|Thinking About Health|
|Written by Trudy Lieberman, Rural Health News Service|
What does your insurance pay for? And how can you tell?
If you’ve signed up for Obamacare or have begun using the coverage you already had, you’ve moved from the buyer’s stage to the owner’s stage. Like owning a car, you have to read the fine print in the owner’s manual to know what to do when things go wrong. In particular, you need to know who pays what for your care.
And that brings me to those hard-to-understand Explanations of Benefits insurers and doctors send out sometimes months after you’ve had treatment. The EOBs appear to show what insurers or Medicare have covered after they’ve evaluated or paid a claim on your behalf.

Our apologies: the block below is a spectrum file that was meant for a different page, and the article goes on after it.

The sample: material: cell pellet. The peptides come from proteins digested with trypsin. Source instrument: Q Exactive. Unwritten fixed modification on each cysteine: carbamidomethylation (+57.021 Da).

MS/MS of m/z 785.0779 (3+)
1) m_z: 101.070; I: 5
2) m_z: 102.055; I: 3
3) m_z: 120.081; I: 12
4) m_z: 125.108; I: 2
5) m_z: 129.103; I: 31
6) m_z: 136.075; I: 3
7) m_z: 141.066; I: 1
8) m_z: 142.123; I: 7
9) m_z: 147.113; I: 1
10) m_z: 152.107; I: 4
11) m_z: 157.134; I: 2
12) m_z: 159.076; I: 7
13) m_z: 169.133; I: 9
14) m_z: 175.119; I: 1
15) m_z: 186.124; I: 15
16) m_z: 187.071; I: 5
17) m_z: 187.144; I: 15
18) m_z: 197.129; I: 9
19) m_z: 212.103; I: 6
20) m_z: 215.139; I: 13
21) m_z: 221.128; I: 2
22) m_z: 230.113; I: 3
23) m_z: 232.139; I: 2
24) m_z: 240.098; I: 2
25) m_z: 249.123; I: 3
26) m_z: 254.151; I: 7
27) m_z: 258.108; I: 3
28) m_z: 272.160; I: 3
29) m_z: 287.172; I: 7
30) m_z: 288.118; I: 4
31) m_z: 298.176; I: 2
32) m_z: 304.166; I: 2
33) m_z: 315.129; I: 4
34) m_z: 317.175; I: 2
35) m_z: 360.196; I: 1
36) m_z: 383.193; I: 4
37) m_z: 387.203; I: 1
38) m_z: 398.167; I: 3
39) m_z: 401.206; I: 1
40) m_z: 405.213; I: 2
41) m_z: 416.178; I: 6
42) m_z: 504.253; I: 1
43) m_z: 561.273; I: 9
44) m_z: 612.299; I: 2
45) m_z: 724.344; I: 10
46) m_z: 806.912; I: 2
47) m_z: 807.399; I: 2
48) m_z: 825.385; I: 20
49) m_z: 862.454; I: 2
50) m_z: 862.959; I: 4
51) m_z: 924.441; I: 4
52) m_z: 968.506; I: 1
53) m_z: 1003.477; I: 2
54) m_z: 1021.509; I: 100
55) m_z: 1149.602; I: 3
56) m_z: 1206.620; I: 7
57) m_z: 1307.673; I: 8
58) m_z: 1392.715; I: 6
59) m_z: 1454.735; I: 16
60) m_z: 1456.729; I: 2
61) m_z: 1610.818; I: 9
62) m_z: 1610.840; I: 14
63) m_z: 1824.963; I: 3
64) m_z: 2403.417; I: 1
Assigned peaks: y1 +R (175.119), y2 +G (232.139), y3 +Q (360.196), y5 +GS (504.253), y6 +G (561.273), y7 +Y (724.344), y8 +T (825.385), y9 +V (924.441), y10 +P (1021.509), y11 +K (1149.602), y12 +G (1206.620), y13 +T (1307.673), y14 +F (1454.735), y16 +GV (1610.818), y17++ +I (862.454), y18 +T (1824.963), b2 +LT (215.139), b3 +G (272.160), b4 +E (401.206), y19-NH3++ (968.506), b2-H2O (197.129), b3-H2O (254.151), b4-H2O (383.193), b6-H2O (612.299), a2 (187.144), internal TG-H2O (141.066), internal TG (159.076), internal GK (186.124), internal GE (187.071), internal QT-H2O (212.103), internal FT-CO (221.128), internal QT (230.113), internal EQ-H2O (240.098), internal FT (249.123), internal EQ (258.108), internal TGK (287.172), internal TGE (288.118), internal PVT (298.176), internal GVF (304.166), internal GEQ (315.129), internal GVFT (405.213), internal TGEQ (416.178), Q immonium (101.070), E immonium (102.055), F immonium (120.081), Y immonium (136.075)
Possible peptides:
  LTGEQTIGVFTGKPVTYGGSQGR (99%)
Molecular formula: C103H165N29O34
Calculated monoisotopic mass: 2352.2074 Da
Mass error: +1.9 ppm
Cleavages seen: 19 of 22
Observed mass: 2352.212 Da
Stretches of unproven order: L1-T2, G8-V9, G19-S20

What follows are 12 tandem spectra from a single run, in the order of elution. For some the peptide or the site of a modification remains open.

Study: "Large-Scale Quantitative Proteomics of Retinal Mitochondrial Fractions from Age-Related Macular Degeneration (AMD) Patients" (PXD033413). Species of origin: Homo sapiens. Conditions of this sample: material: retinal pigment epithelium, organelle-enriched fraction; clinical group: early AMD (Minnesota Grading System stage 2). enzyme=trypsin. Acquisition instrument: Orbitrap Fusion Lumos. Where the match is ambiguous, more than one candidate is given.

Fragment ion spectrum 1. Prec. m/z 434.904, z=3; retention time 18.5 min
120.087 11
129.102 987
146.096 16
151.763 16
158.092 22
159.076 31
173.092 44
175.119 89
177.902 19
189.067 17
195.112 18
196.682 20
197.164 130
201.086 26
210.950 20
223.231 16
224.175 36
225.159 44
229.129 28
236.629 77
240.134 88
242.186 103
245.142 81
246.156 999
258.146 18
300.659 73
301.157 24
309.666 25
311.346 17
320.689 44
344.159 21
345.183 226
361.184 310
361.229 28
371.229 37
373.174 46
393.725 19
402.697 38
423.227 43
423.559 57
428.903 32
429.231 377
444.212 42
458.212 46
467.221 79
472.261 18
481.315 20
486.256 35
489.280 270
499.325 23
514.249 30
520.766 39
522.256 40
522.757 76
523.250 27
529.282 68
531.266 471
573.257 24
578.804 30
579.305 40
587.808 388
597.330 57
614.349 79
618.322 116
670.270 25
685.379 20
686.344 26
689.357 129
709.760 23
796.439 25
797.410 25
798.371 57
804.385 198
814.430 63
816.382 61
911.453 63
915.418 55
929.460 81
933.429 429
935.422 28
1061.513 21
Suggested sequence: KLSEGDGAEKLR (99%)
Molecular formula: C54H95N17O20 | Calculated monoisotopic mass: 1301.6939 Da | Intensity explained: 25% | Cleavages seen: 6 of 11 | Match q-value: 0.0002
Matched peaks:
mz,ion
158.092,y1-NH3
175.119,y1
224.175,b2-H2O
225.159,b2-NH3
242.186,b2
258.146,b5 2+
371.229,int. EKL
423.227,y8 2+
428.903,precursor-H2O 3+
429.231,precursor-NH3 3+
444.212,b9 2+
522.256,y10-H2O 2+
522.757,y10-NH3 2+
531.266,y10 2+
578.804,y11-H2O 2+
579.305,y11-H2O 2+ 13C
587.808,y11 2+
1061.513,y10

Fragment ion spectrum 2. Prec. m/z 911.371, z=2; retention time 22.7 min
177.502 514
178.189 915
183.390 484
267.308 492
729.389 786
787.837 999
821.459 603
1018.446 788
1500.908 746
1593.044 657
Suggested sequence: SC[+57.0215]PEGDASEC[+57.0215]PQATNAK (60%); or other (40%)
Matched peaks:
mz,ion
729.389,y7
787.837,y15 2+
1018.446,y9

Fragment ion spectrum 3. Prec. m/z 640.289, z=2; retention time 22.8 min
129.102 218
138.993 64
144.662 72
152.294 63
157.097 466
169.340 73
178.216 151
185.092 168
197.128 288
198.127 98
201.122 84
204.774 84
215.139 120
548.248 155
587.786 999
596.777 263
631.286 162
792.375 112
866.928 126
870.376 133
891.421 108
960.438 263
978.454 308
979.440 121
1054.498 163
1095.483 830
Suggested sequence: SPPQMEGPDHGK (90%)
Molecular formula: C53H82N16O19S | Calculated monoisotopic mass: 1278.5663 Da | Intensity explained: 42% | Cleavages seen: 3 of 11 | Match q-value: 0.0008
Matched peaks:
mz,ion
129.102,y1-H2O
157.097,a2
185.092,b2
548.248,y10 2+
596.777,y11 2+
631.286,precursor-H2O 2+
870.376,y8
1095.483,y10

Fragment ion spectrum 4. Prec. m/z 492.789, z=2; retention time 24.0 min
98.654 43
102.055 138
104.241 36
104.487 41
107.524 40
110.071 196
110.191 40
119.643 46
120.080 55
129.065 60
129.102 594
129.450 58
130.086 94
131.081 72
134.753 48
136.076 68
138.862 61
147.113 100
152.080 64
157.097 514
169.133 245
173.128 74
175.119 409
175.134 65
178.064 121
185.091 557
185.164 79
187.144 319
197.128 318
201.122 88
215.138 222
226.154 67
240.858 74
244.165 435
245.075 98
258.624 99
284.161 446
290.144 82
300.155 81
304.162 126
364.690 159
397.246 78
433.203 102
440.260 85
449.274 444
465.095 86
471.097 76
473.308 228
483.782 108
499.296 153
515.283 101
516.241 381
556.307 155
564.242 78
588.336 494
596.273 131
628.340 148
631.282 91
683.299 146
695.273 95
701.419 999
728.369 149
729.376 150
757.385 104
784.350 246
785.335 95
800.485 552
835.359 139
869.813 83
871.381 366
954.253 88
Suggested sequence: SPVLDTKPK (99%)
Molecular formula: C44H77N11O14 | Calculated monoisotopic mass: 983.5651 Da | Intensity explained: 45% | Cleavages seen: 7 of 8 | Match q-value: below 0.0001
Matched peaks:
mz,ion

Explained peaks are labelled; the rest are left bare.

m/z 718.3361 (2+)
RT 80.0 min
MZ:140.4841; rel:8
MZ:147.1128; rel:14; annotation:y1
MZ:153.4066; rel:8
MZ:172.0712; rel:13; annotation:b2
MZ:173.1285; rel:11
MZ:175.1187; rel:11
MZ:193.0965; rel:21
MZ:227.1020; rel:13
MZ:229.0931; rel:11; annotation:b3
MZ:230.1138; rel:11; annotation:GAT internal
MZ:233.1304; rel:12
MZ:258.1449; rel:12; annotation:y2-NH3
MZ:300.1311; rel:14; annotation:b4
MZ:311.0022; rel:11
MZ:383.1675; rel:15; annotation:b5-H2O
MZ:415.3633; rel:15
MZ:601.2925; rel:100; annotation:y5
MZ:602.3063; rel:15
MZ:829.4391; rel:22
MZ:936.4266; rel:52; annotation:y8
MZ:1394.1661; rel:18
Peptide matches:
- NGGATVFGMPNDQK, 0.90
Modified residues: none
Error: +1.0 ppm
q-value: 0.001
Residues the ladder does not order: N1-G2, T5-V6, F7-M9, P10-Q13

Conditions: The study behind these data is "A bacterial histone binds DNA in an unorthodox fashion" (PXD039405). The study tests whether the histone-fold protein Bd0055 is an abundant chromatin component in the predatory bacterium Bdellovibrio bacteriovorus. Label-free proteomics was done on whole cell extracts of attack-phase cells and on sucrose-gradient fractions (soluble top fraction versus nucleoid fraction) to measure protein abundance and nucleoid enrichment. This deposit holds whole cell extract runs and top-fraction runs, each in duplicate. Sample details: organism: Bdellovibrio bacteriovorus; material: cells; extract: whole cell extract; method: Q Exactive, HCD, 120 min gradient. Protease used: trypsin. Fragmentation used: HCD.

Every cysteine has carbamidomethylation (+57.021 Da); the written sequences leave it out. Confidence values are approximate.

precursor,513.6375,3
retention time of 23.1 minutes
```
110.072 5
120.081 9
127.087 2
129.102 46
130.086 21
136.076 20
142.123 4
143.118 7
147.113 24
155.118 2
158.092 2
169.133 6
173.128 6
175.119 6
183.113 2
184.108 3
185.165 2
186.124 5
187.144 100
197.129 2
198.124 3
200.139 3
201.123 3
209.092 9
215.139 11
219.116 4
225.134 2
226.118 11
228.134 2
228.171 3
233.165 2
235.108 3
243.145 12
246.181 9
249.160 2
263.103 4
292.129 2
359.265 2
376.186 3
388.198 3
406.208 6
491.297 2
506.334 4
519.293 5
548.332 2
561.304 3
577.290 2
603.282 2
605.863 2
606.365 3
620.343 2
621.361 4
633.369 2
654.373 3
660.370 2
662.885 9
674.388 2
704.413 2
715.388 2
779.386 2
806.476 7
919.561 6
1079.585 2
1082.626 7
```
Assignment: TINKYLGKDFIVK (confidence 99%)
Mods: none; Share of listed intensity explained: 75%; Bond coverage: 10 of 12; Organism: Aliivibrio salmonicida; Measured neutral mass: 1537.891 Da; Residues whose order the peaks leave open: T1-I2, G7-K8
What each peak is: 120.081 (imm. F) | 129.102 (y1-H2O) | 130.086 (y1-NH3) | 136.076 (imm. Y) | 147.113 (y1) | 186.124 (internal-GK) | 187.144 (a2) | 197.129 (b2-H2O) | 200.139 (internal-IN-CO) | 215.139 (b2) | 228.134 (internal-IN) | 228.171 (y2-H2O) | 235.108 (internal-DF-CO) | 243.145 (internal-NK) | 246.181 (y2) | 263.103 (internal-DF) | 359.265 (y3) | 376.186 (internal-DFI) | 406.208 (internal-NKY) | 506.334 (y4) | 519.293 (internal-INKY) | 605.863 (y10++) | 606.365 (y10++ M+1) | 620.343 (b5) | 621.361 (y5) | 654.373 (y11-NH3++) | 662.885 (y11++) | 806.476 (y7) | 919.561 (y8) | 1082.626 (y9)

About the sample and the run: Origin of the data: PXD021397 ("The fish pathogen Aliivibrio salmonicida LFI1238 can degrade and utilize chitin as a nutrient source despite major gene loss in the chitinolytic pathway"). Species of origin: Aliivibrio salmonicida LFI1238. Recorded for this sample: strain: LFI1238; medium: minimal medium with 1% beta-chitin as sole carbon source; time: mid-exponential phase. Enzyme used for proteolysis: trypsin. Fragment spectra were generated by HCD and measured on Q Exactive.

In reality, those EOBs are so confusing, it’s hard to resist throwing them in a pile and forgetting about them. Yet they will take on even greater importance as people enrolled in Obamacare policies realize they have bought high-deductible insurance, which may leave them to pay several thousand dollars out of pocket before insurance kicks in.
A man I know recently had three cardiac studies, including a stress test at a New York diagnostic testing center. The center sent a bill for $2,100. It showed an “adjustment” of $1,474, a “balance” of $197 and a column called “received” with an amount of $547.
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